ESRC DTC PhD Collaborative Studentship - University of Warwick, Sociology Department (in collaboration with National Marine Aquarium)
Doctoral Studentship in the Social Sciences
The ESRC Doctoral Training Centre at the University of Warwick is now inviting applications for an ESRC Doctoral Collaborative Studentship involving Warwick’s Department of Sociology in partnership with the National Marine Aquarium (in Plymouth), starting from October 2014. Applications are invited from Home and EU students for this studentship, which can cover both fees and maintenance. Non-UK students may only be eligible for the fees element of the studentship. Eligibility details are available here: http://www2.warwick.ac.uk/fac/cross_fac/esrcdtc/studywithus/eligibility/ (http://www2.warwick.ac.uk/fac/cross_fac/esrcdtc/studywithus/eligibility/eligibility_guidance_from_esrc.pdf)
Project Summary: This studentship is focused on a specific topic. The project seeks to evaluate the impacts of public engagement experiences in aquariums on visiting publics. Human behaviour and unsustainable consumption patterns are playing a significant role in escalating both climate change and biodiversity loss. The UK is committed to substantial reductions in greenhouse emissions by 2020. However, improved technologies and government intervention alone cannot fully overcome the problem of unsustainable Western lifestyles and behaviours. There is clearly a need for broad public involvement to turn the tide of unsustainable consumption patterns. Indeed, persuading and enabling UK citizens to change their behaviour in ways that are inconvenient, expensive or unfamiliar requires the full-scale engagement of citizens as well as social and cultural institutions to yield fundamental change. The scale of social change requires the maximisation of pro-conservation impacts by any institutions willing to contribute. Prior empirical research conducted by the supervisor indicates that UK zoos may have the potential to achieve such public engagement aims. Yet robust generalisable research is needed to understand whether this potential can realised in aquariums too. Such research needs to assess how this impact can be enhanced for the benefit of marine life and humanity alike. The proposed project would extend the leading edge of current social scientific knowledge by investigating the impacts of a key UK aquarium’s (National Marine Aquarium) public engagement activities on public conservation-related attitudes, ideas and behaviour.
The research will be supervised by Dr. Eric Jensen (Department of Sociology, University of Warwick) and Paul Cox, (Director of Conservation and Communication, National Marine Aquarium).
Collaboration: The PhD studentship is supported in part by the National Marine Aquarium, the UK's largest aquarium. The successful candidate will be based in one of two areas: Plymouth or the University of Warwick.
Option 1. You may be based primarily in Plymouth or the surrounding region, in which case you will spend the majority of your time working on site at the National Marine Aquarium within the Learning Department. You will then come to Warwick for research training and further modules as agreed between the Warwick academic supervisor and collaborating organisation supervisor. Regular academic supervision would be delivered through video teleconference when you are not at the Warwick campus.
Option 2. If, on the other hand, you choose to be primarily based at the University of Warwick (or surrounding region), you will spend time at the collaborating organisation in order to: become familiar with the relevant activities there, network and engage in regular discussions, provide updates to aquarium staff on the project’s progress, gain feedback and, most importantly, gather data. Time spent at the Aquarium would comprise approximately 3-6 months over the course of the PhD, depending on the details of the research that are ultimately established. However, data analysis and write-up in this scenario would occur primarily at the University of Warwick and at least every other joint supervision between the Warwick and aquarium co-supervisors and the student would take place through video teleconference, using Skype or a similar system to reduce travel costs.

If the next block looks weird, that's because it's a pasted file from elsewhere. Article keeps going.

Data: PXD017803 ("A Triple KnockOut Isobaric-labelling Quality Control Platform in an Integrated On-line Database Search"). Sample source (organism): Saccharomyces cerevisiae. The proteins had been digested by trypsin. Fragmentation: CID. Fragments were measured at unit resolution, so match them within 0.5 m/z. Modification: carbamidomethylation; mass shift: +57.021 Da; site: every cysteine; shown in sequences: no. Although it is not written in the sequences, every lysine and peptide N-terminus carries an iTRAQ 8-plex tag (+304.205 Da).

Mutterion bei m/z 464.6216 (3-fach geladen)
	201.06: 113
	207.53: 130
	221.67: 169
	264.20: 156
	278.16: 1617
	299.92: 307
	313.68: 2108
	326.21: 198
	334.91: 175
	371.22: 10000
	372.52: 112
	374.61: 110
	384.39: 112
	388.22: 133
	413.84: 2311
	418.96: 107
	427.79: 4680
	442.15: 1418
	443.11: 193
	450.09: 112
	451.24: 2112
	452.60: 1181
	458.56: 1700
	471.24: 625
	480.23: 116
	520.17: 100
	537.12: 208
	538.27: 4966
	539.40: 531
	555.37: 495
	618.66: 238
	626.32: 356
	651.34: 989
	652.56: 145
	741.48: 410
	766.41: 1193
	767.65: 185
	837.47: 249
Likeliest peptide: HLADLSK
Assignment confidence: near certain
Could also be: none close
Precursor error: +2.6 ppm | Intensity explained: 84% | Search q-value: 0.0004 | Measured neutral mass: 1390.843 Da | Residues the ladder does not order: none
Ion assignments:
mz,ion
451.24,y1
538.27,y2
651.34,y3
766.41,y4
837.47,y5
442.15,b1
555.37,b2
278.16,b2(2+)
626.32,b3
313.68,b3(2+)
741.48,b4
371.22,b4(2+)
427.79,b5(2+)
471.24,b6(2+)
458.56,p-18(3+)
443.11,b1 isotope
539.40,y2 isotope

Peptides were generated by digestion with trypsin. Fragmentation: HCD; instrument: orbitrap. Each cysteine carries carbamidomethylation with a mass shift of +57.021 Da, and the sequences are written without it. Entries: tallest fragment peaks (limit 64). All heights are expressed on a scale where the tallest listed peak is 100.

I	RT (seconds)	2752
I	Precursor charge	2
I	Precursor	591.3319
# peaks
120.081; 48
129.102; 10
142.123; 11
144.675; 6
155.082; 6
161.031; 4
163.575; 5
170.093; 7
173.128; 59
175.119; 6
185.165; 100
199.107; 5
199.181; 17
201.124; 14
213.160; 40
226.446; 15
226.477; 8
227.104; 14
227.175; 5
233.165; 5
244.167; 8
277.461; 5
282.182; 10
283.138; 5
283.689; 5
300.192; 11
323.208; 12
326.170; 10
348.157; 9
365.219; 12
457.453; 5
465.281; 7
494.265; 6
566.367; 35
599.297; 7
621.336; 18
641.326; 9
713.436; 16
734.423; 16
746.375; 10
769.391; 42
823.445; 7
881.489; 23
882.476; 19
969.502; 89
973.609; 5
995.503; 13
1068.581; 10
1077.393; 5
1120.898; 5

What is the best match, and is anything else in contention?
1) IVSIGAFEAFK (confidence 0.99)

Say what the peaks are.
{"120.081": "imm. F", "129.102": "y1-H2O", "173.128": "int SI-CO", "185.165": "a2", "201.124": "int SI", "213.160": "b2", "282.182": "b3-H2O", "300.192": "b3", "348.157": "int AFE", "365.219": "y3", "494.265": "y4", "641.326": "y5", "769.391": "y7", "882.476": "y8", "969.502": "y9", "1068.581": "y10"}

Award available: 1 award available. (What is an ESRC Studentship worth)
Length of Award: 3-4 years.
Application Details: Candidates should have at minimum a 2.1 class undergraduate degree in a relevant discipline (preferably sociology, education, cultural policy, museum studies) and ideally a relevant Master’s degree, or equivalent research experience in a work setting, as well as an interest in the impact of conservation programmes on publics and barriers to participation. The precise focus within this topic will be negotiated with the successful applicant. If you have any particular ideas already, please prepare these as a proposal in your application.
A course application must be made online with all required documents by 30 April 2014. The online application form can be accessed at: http://go.warwick.ac.uk/pgapply. Please state clearly on the form that you are applying for this project and that Dr Eric Jensen is the requested supervisor.
For queries relating to the application procedure or the position, please email Eric Jensen at: email@example.com
For applicants who already have applied for entrance to the Warwick’s Sociology Department, please email firstname.lastname@example.org by 1 April 2014 at the latest to say you wish to be considered for this studentship.
Shortlisted applicants will be interviewed at a date to be announced.
Deadline for New Applicants: 4pm GMT - 30 April 2014
To apply for the Studentship you must complete the form: Online Application Form